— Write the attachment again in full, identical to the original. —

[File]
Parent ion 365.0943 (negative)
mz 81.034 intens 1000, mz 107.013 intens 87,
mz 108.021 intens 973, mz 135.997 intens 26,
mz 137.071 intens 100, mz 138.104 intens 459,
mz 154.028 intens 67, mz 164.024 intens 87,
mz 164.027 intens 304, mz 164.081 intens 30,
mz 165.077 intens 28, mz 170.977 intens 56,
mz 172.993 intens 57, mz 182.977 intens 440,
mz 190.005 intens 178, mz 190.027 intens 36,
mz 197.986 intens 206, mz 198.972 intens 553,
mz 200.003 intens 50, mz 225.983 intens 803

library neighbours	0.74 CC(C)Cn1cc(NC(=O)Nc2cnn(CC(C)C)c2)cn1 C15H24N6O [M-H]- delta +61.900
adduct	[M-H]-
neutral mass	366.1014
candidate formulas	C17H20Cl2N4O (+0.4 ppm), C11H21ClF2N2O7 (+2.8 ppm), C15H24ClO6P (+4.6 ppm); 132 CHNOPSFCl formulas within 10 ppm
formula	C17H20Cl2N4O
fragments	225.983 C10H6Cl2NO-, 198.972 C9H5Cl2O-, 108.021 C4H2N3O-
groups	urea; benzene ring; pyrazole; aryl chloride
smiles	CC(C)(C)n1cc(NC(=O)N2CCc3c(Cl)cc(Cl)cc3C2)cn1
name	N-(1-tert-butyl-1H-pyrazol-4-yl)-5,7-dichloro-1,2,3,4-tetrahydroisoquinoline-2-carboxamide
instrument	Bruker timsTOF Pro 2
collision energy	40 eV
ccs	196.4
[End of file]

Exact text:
Parent ion 365.0943 (negative)
mz 81.034 intens 1000, mz 107.013 intens 87,
mz 108.021 intens 973, mz 135.997 intens 26,
mz 137.071 intens 100, mz 138.104 intens 459,
mz 154.028 intens 67, mz 164.024 intens 87,
mz 164.027 intens 304, mz 164.081 intens 30,
mz 165.077 intens 28, mz 170.977 intens 56,
mz 172.993 intens 57, mz 182.977 intens 440,
mz 190.005 intens 178, mz 190.027 intens 36,
mz 197.986 intens 206, mz 198.972 intens 553,
mz 200.003 intens 50, mz 225.983 intens 803

library neighbours	0.74 CC(C)Cn1cc(NC(=O)Nc2cnn(CC(C)C)c2)cn1 C15H24N6O [M-H]- delta +61.900
adduct	[M-H]-
neutral mass	366.1014
candidate formulas	C17H20Cl2N4O (+0.4 ppm), C11H21ClF2N2O7 (+2.8 ppm), C15H24ClO6P (+4.6 ppm); 132 CHNOPSFCl formulas within 10 ppm
formula	C17H20Cl2N4O
fragments	225.983 C10H6Cl2NO-, 198.972 C9H5Cl2O-, 108.021 C4H2N3O-
groups	urea; benzene ring; pyrazole; aryl chloride
smiles	CC(C)(C)n1cc(NC(=O)N2CCc3c(Cl)cc(Cl)cc3C2)cn1
name	N-(1-tert-butyl-1H-pyrazol-4-yl)-5,7-dichloro-1,2,3,4-tetrahydroisoquinoline-2-carboxamide
instrument	Bruker timsTOF Pro 2
collision energy	40 eV
ccs	196.4